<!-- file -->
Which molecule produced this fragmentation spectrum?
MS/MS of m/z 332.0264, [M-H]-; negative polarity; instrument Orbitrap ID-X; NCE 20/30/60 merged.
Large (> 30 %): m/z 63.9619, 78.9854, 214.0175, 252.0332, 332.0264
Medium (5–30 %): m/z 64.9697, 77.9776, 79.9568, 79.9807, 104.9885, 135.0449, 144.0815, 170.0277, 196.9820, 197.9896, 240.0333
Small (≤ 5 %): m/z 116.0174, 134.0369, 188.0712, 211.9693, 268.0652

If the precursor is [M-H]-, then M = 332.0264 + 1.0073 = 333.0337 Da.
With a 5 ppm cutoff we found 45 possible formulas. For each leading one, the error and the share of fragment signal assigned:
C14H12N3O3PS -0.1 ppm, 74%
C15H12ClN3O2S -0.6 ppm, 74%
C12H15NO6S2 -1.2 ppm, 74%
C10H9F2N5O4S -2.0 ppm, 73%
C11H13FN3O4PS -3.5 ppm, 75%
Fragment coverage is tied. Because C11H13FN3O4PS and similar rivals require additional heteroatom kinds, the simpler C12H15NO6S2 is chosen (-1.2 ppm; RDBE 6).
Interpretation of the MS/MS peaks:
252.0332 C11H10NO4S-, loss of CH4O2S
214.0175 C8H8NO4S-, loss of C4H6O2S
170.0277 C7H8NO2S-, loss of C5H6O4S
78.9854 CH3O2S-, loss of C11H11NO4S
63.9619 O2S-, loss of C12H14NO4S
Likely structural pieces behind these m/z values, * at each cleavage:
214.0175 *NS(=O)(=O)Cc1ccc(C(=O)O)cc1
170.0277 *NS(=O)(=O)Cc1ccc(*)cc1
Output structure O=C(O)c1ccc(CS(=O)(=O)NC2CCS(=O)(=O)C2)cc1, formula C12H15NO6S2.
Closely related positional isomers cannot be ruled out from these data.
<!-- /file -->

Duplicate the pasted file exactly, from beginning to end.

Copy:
Which molecule produced this fragmentation spectrum?
MS/MS of m/z 332.0264, [M-H]-; negative polarity; instrument Orbitrap ID-X; NCE 20/30/60 merged.
Large (> 30 %): m/z 63.9619, 78.9854, 214.0175, 252.0332, 332.0264
Medium (5–30 %): m/z 64.9697, 77.9776, 79.9568, 79.9807, 104.9885, 135.0449, 144.0815, 170.0277, 196.9820, 197.9896, 240.0333
Small (≤ 5 %): m/z 116.0174, 134.0369, 188.0712, 211.9693, 268.0652

If the precursor is [M-H]-, then M = 332.0264 + 1.0073 = 333.0337 Da.
With a 5 ppm cutoff we found 45 possible formulas. For each leading one, the error and the share of fragment signal assigned:
C14H12N3O3PS -0.1 ppm, 74%
C15H12ClN3O2S -0.6 ppm, 74%
C12H15NO6S2 -1.2 ppm, 74%
C10H9F2N5O4S -2.0 ppm, 73%
C11H13FN3O4PS -3.5 ppm, 75%
Fragment coverage is tied. Because C11H13FN3O4PS and similar rivals require additional heteroatom kinds, the simpler C12H15NO6S2 is chosen (-1.2 ppm; RDBE 6).
Interpretation of the MS/MS peaks:
252.0332 C11H10NO4S-, loss of CH4O2S
214.0175 C8H8NO4S-, loss of C4H6O2S
170.0277 C7H8NO2S-, loss of C5H6O4S
78.9854 CH3O2S-, loss of C11H11NO4S
63.9619 O2S-, loss of C12H14NO4S
Likely structural pieces behind these m/z values, * at each cleavage:
214.0175 *NS(=O)(=O)Cc1ccc(C(=O)O)cc1
170.0277 *NS(=O)(=O)Cc1ccc(*)cc1
Output structure O=C(O)c1ccc(CS(=O)(=O)NC2CCS(=O)(=O)C2)cc1, formula C12H15NO6S2.
Closely related positional isomers cannot be ruled out from these data.